Are Your Trees Safe From the 17-Year Cicadas?

Any day now we’re expecting the arrival of the 17-year cicadas in Northern Illinois. Whether you’re excited or uneasy, it will without a doubt be a sight to see (and a loud, buzzing sound to hear). But beyond this spectacular event lies an important consideration for local homeowners and gardeners: the impact these cicadas can have on trees.

A Brief Overview of the 17-Year Cicada Life Cycle

In Northern Illinois, our brood of periodical cicadas emerge en masse every 17 years to mate, lay eggs, and complete their life cycle. For 17 years before they finally emerge, cicada nymphs spend their lives underground, feeding on sap from tree roots. When it’s finally time, the cicadas burrow up from the ground, climb up a tree, shed their exoskeleton, and emerge as an adult cicada. Males then commence their loud singing to attract a mate.

After mating, females cut slits into tree branches using a saw-like ovipositor, a tube-like organ for laying eggs. She deposits up to 20 eggs in each slit and can lay about 600 eggs in her brief time as an adult. In 6-10 weeks, the cicada nymphs hatch. They drop to the ground, burrow in, and feed on roots for the next 17 years.

Cicada exoskeleton on tree

How Cicadas Impact Trees

Trees play a central role in the life cycle of cicadas, serving as both a food source and the site for mating and laying eggs. While cicadas can use a variety of woody plants as a host, they have their favorites. They prefer apples, hickories, maples, and oaks, and they also may target birch, willow, linden, and elm. Conifers are rarely chosen since their needles can get in the way of laying eggs. Conifer sap can also trap and kill eggs. 

Female cicadas choose tree and shrub branches of a certain size, between 1/8” to about 1/2” in diameter. They make slits and deposit eggs near the ends of branches which causes this section of the branch to dry out and die—a phenomenon known as flagging. Healthy, mature trees aren’t hurt by flagging.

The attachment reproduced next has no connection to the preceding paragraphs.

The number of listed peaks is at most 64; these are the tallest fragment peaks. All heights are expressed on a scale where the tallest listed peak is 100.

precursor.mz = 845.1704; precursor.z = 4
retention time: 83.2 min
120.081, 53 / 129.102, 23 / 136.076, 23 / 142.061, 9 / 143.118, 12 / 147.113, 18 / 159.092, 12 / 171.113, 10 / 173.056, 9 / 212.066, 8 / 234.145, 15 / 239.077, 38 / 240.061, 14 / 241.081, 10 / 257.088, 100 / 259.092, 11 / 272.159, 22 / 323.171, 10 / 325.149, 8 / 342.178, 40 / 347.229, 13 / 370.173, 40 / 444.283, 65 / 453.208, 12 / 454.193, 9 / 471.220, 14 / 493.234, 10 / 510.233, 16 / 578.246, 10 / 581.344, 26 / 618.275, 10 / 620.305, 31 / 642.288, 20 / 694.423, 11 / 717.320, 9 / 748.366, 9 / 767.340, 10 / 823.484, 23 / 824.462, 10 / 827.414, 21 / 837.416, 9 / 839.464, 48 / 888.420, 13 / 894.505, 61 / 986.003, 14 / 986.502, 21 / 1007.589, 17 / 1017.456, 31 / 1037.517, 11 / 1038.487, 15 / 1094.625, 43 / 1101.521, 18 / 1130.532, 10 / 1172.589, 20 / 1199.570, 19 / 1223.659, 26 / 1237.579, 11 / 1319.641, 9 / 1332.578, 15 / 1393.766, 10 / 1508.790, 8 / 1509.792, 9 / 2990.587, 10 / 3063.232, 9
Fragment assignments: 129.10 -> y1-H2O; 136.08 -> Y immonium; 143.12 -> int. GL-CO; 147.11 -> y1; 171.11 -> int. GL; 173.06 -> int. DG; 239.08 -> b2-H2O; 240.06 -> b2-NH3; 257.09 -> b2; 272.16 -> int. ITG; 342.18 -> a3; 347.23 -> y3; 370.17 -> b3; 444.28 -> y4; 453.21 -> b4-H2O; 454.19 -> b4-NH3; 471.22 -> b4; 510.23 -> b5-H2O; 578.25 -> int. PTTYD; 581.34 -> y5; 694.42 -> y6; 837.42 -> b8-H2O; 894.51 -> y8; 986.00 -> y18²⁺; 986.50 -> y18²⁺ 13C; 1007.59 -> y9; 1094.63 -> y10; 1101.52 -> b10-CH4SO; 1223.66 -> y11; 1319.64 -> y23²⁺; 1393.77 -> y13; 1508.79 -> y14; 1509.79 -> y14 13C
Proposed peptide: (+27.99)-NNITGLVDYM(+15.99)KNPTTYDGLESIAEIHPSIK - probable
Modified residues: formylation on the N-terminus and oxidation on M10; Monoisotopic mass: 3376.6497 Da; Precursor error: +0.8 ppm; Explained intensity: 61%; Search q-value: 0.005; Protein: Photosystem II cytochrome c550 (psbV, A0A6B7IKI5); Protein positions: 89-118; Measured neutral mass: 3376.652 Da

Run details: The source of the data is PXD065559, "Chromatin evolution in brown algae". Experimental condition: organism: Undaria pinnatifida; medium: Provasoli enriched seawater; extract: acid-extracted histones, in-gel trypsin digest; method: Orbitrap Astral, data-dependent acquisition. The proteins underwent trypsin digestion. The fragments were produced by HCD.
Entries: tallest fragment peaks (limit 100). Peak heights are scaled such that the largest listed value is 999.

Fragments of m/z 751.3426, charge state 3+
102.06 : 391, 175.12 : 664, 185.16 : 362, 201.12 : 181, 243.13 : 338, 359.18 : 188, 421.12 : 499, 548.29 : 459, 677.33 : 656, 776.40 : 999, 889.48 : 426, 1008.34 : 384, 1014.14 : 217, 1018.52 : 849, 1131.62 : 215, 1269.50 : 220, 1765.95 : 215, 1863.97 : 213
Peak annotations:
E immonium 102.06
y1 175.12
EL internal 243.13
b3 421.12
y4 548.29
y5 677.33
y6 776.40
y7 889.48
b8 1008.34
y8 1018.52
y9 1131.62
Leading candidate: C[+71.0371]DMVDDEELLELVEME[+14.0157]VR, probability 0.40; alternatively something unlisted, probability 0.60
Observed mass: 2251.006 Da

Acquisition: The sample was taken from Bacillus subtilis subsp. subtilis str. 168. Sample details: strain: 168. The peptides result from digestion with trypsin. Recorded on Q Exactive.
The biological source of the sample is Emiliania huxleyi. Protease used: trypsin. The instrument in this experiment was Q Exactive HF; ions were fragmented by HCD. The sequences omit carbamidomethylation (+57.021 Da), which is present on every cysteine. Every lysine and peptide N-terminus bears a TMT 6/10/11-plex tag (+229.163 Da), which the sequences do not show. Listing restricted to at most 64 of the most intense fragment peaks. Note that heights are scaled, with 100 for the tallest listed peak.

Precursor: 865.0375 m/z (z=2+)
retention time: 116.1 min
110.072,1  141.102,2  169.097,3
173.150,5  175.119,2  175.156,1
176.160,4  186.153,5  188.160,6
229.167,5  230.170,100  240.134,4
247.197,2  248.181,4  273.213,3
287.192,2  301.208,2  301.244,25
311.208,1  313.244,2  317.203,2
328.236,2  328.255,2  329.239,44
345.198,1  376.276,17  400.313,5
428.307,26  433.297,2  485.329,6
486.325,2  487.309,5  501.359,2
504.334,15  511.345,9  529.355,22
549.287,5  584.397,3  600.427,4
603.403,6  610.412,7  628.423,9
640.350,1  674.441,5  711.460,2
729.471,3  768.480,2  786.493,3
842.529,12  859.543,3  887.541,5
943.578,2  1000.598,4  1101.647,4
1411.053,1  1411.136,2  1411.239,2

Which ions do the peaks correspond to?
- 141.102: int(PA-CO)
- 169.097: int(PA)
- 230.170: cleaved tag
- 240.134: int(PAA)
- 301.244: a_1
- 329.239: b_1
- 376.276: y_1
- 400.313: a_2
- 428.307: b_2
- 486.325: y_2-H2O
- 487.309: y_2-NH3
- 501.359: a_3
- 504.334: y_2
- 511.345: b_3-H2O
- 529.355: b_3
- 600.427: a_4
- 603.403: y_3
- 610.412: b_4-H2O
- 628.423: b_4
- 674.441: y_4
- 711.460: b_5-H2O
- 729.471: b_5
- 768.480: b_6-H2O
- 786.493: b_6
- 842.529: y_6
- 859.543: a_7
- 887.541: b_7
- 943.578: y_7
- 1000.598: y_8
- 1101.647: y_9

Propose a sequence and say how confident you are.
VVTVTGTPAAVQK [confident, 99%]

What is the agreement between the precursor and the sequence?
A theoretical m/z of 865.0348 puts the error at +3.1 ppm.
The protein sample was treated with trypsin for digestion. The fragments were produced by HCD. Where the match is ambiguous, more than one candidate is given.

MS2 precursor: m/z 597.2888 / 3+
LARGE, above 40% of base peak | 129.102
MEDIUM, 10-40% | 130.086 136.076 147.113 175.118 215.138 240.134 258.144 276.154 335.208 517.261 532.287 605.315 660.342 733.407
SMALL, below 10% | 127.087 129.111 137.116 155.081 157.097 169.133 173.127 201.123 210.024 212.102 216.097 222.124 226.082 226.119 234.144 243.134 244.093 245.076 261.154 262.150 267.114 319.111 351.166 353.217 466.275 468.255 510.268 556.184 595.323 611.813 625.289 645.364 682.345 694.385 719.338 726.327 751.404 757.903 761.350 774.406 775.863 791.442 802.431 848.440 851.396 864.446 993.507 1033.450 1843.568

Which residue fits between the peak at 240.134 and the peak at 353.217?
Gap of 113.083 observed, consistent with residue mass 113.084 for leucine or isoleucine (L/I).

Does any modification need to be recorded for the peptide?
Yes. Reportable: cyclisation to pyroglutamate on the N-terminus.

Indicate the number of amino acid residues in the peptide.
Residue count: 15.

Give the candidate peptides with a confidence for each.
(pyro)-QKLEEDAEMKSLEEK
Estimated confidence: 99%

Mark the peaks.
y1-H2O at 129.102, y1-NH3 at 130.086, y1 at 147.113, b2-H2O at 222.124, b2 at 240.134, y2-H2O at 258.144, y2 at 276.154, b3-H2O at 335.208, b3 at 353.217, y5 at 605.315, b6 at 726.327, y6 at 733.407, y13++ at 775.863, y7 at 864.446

Young trees, on the other hand, can be seriously damaged or even killed by these cicada slits. For one, small trees may only have branches that are under an inch in diameter, so they are a prime target for laying eggs. Young trees and shrubs also have a hard time recovering, compared to mature trees. The slits can also open trees up to pathogens and other pests, to which small trees are more vulnerable. As for the annual cicadas that emerge each year, they do little damage to trees and shrubs.

Additionally, trees serve as hosts for cicadas during their underground nymphal stage. While most trees are unaffected by nymphal feeding on roots, some may experience slowed growth as a result.

How to Protect Your Young Trees

If you have young trees on your property, taking proactive measures can help minimize the impact of cicadas.

  1. Put off planting. Consider waiting to plant young trees in your yard until after the cicadas have come and gone. Fall is also a great time to plant trees and shrubs.
  2. Cover young trees. Cover young trees with fine netting or cheesecloth to keep cicadas away. If possible, you can cover the whole tree with netting, being careful to gather and secure it at the trunk near the ground. Another option is to cover the leader branch and any other main branches if you have a limited amount of netting.
  3. Skip insecticides. Insecticides are typically ineffective against cicadas and can be harmful to beneficial insects.

The arrival of the 17-year cicada brood is fast-approaching, so it is important to understand their potential impact on trees. While mature trees can weather the cicada storm with minimal concern, young trees require extra attention and protection. By covering young trees and waiting to plant more until the fall, we can ride out cicada season with little concern. At the same time, remember to enjoy and marvel at this unique nature event. It’ll be another 17 years until we see this cicada brood again!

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